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their own reputation to sustain as well as wrongs to be avenged in the

ranks of their unnatural countrymen. Here, then, the battle was furious

and bloody. Hardly could the staggering phalanx make its way against the

stubborn resistance of the Greek soldiers; nor is it certain which way

victory in this part of the field would have inclined but for the

overthrow of the Persian wings.

The success of Alexander and Parmenio enabled them, especially the

former, to fall upon the flanks of the Persian center, and the valiant

soldiers who confronted the phalanx found themselves assailed from three

directions. Under such assaults they began to lose ground, but such was

their valor that they nearly all perished sooner than relinquish the

field. It was in this part of the battle that Darius displayed

conspicuous bravery. He urged forward his chariot into the thickest of

the fight and encouraged his soldiers both by voice and example until

his horses were cut down and himself almost taken by the Macedonians.

Nothing but the courage of his brother Oxathres saved the king from

capture or destruction. In the critical moment the monarch was thrust

into a fresh chariot and borne from the field. As usual in the great

battles of the East, the flight of the king was the signal for a

universal rout. The ranks everywhere broke and fled precipitately from

the scene. Only the Persian cavalry on the right wing made a stand and

fought as if to sustain their old-time fame for valor. Nor did they

desist from their onsets until some time after the rout had become

general in all other parts of the field.

As soon as the flight began the Macedonians pressed hard upon the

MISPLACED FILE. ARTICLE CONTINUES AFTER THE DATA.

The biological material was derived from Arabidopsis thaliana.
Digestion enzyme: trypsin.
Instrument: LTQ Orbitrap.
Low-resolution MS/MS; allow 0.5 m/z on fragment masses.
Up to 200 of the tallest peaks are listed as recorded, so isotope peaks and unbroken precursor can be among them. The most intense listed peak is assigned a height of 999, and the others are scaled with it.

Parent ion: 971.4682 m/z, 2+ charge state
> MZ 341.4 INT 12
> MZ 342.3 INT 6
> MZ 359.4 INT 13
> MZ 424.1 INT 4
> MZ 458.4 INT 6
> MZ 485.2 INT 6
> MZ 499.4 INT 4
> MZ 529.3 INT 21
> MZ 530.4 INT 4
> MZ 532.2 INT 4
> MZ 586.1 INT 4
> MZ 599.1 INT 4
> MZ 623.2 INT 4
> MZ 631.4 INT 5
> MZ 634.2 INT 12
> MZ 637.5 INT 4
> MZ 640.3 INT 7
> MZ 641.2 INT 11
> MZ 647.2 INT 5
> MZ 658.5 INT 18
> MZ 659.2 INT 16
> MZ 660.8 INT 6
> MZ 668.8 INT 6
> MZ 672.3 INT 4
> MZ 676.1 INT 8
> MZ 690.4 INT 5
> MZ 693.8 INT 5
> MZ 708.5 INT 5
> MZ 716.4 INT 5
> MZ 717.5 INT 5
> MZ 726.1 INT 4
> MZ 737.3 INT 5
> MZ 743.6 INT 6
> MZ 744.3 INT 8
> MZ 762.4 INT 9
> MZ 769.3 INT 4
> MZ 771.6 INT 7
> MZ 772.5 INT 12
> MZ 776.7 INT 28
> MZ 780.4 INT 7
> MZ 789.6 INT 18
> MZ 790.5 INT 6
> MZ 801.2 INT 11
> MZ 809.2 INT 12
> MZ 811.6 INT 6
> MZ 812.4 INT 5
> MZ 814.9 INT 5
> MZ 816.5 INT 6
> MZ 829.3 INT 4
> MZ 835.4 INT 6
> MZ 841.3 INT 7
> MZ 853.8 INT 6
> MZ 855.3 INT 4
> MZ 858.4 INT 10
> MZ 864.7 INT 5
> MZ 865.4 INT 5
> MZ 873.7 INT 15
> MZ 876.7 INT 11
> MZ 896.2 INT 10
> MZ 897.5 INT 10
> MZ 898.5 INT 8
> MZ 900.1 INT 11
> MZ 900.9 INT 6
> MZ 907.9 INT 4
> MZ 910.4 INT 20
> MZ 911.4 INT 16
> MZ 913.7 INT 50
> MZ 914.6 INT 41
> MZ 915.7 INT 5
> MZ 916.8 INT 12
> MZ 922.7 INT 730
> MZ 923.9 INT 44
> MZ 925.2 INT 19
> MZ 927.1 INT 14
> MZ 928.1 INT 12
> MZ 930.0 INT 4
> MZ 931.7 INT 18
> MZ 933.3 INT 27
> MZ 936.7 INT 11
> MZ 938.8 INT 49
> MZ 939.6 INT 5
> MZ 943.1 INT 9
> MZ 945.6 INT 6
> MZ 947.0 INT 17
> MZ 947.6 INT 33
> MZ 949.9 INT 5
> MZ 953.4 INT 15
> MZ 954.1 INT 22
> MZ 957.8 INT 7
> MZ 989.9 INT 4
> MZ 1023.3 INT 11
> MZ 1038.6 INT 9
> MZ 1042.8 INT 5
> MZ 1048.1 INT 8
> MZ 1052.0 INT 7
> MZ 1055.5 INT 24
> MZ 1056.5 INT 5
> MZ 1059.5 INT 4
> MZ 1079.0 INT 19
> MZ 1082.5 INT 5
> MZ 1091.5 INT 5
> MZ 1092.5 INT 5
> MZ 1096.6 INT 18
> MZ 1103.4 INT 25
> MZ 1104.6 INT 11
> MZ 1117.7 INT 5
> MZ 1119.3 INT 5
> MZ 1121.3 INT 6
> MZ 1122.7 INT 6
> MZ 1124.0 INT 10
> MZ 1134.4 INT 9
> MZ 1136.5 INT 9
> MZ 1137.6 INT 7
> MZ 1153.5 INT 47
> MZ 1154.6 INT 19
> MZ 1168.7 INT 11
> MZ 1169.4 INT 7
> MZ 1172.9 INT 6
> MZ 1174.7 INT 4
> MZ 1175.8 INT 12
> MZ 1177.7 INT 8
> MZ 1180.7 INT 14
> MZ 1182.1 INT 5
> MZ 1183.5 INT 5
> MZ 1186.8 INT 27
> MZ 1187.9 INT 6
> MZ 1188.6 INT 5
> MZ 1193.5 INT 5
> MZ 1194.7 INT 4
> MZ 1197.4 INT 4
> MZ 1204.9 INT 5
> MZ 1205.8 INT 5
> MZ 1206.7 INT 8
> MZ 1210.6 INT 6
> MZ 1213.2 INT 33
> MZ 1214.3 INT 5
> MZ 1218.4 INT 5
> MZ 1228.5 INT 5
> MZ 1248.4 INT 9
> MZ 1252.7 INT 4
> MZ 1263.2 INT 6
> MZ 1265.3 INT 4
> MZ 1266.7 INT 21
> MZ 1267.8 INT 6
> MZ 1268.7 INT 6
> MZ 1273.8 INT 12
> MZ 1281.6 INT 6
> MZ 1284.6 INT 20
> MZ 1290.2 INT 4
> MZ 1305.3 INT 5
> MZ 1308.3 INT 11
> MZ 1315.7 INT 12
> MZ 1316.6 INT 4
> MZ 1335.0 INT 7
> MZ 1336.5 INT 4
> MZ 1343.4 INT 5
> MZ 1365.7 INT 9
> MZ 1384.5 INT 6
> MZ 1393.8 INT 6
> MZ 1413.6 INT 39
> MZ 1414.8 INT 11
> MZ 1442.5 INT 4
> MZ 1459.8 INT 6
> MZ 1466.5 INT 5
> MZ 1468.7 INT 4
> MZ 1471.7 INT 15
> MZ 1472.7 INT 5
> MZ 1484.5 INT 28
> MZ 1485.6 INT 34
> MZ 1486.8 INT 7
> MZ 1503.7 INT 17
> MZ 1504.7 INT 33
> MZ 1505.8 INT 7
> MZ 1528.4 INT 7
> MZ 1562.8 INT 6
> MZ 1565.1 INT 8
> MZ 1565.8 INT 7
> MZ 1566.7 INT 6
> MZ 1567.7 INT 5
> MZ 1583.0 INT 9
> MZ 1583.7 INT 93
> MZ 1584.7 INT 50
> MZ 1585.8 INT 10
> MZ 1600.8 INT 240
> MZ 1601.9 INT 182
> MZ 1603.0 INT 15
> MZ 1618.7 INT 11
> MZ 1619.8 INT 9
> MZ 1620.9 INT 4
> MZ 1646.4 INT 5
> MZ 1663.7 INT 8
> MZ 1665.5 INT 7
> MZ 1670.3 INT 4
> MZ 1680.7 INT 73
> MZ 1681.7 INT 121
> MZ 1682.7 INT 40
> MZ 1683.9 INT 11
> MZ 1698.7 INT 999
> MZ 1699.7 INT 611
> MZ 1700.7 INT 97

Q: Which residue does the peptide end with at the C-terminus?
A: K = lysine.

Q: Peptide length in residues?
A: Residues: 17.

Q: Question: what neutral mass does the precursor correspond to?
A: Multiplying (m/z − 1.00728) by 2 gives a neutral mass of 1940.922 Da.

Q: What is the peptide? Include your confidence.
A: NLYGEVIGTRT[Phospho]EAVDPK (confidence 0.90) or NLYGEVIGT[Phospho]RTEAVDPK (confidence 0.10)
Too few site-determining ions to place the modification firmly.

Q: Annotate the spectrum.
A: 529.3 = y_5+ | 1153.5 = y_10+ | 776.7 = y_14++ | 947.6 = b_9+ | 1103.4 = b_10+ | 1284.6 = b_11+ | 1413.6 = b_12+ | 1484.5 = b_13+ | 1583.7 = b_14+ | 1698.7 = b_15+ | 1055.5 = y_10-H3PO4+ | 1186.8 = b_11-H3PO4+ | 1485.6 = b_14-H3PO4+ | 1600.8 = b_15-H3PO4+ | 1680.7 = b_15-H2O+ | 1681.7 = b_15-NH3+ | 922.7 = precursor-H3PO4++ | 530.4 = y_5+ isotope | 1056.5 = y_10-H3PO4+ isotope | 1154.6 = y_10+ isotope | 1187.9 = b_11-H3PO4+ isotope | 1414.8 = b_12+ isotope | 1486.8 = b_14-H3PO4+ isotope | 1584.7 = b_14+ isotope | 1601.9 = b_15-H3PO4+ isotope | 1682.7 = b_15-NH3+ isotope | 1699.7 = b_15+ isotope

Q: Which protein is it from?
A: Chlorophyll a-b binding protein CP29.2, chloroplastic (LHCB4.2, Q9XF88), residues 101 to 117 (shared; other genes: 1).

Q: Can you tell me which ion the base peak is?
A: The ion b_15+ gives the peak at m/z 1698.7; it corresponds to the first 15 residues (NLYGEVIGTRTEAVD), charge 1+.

fugitives. Thousands were cut down in the panic and confusion. Alexander

himself at the head of the cavalry bore down upon the flying foe and cut

his broken ranks to pieces. His hope was to overtake and capture the

king and thus end the business of the Empire. But Darius, after fleeing

as far as he could in his chariot, mounted a horse and succeeded in

escaping through the Amanic Gate. But so hot was the pursuit that the

shield, bow, and cloak of the king were secured by Alexander.

The losses of the Persians are differently stated by different authors.

The lowest estimate, which is perhaps nearest the truth, places the

number slain at about seventy thousand, and of the captives at forty

thousand. Nor is there any trustworthy account of the loss sustained by

the Macedonians. There appears to have been an intent on the part of the

Greek writers to gloss over the matter or to represent the list as

insignificant. It is impossible, however, but that a severe loss must

have been inflicted on Alexander's army; for the battle was long and

obstinate, and the Ionian Greeks gave the phalanx blow for blow. It is

known that Ptolemy and several other distinguished officers were slain.

The battle of Issus furnished several incidents which posterity has been

pleased to preserve. When Alexander returned from his pursuit of Darius

he learned that the family of that monarch, including his wife, his

daughters, and his mother, were prisoners in the Macedonian camp. They

were in the greatest agitation, believing that the king had been slain,

and that they themselves would be dishonored and sold as slaves. Hearing

of their distress, the conqueror at once sent his friend Leonatus to

quiet their alarm, and to assure them that the king had made good his

escape. They were informed that they should be treated not only with

humanity, but with that courtesy which befitted their rank. The language

attributed to Alexander sounds like a phrase of chivalry; for he is

reported to have said to the distracted princesses that towards the

Great King he had no personal enmity at all-that he warred with him only

because they could not both be ruler of Asia.

On the following day the Macedonian, accompanied by his intimate friend

Hephaestion, called in person at the tent which had been assigned to the

captive women. When they were ushered into the presence of the royal

household the princesses, mistaking the stately Hephaestion for

Alexander, prostrated themselves before him and began to plead for

commiseration. Hephaestion at once drew back and pointed to the king as

the one to whom they should address themselves. Alexander at once

relieved the embarrassment in